Plaintiff's Husband Tells Jurors of Her Severe Post-Revision Hip Surgery PainApr 1, 2013
The husband of Carol Strum, the plaintiff in the second lawsuit against Johnson & Johnson subsidiary DePuy Inc. over its recalled ASR XL metal hip, testified on Thursday that his wife had been suffering from unrelenting pain following revision surgery to address her failed implantation.
Carol Strum's lawsuit, which has been playing out in Illinois state court, is one of about 10,000 more waiting in the wings to pull DePuy into court to respond to nationwide charges that its ASR metal hip implant is critically flawed.
Earlier this month, the first trial centering on Johnson & Johnson’s DePuy unit, took place in Los Angeles and wrapped up with a jury verdict that cost DePuy a cool $8.3 million.
According to a Law360 report, on direct examination during the Illinois trial, Carol’s husband, Mike Strum, told jurors how, initially, his spouse suffered from escalating pain in her left hip due to arthritis; he noted that his wife underwent surgery in January 2008 to have the DePuy metal hip implant installed. She recovered from the surgery very quickly, but in 2009, she again started experiencing pain, he said, which was accompanied by the clicking sound of the ASR metal hip. By the end of the year, he noted, that clicking sound was audible "across the room," Law360 reported.
He added that during a summer 2010 vacation with their two children, she was forced to struggle to walk long distances, noted Law360.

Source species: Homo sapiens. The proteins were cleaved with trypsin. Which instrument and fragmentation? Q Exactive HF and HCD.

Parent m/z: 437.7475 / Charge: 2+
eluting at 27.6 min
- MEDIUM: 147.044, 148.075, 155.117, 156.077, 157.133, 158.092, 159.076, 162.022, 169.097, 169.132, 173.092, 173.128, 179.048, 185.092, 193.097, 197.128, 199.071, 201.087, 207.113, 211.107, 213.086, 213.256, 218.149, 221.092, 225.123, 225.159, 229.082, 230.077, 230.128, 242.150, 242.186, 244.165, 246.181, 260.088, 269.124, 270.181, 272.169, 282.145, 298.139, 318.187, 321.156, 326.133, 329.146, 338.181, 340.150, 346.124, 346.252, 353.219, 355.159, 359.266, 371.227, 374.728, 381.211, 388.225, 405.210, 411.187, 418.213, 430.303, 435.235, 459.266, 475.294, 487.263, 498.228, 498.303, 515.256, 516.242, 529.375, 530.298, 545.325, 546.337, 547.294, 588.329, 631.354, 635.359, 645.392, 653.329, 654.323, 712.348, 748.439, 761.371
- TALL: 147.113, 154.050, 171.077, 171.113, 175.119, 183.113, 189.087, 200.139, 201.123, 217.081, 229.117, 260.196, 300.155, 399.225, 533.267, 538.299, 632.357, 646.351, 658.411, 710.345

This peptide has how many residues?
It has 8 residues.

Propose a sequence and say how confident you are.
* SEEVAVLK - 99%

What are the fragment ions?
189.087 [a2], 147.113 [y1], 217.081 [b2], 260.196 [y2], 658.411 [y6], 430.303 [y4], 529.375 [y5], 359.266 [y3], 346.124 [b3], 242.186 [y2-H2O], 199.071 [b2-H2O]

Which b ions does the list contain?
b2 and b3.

She had another hip implantation via revision surgery in January 2011, her husband testified, noting that afterward, she was in much greater pain and it took her twice as long to get back to her nurse job. She also is now unable to volunteer for their son's athletic program or help their daughter practice at sports, he testified.
Law360 quoted him telling the jury: "The future's uncertain. We don't know if she's going to need another revision. The pain... is constant. We don't anticipate that going away."
In the current trial, DePuy has argued that, based on the medical evidence, Strum's personal health issues were the cause of the revision surgery, not the company's product.
DePuy voluntarily recalled its ASR hip system in August 2010.
Earlier in the week, DePuy’s former marketing director offered video testimony in which he noted that the design of the hip implant is likely the cause of any related problems.
Paul Berman, who had been director of U.S. hip marketing for DePuy, said a colleague's email, which was sent about one year prior to the recall of 93,000 ASR devices in 2010, noted that the device’s issues were likely caused by its design, reported Law360.
All-metal hip implants were created for greater durability and longevity, but in recent years, the metal devices have been ardently criticized for failing at unpredictably high rates and leaving patients with significant, often life-long injuries. Some experts say that European and American regulators worked to ensure patients were not aware of the devices’ risks; many have criticized device makers for placing profits before patient safety.
Meanwhile, the U.S. Food and Drug Administration (FDA) issued new patient guidelines for the ASR and other all-metal hip replacements in which it urges doctors to conduct physical examinations, diagnostic imaging, and metal ion testing as needed. The agency also proposed stricter regulations under which manufacturers would need to prove their implants were safe and effective before being allowed to sell them. Legally, these changes are a big step toward attempting to hold manufacturers responsible for any dangers linked to their products.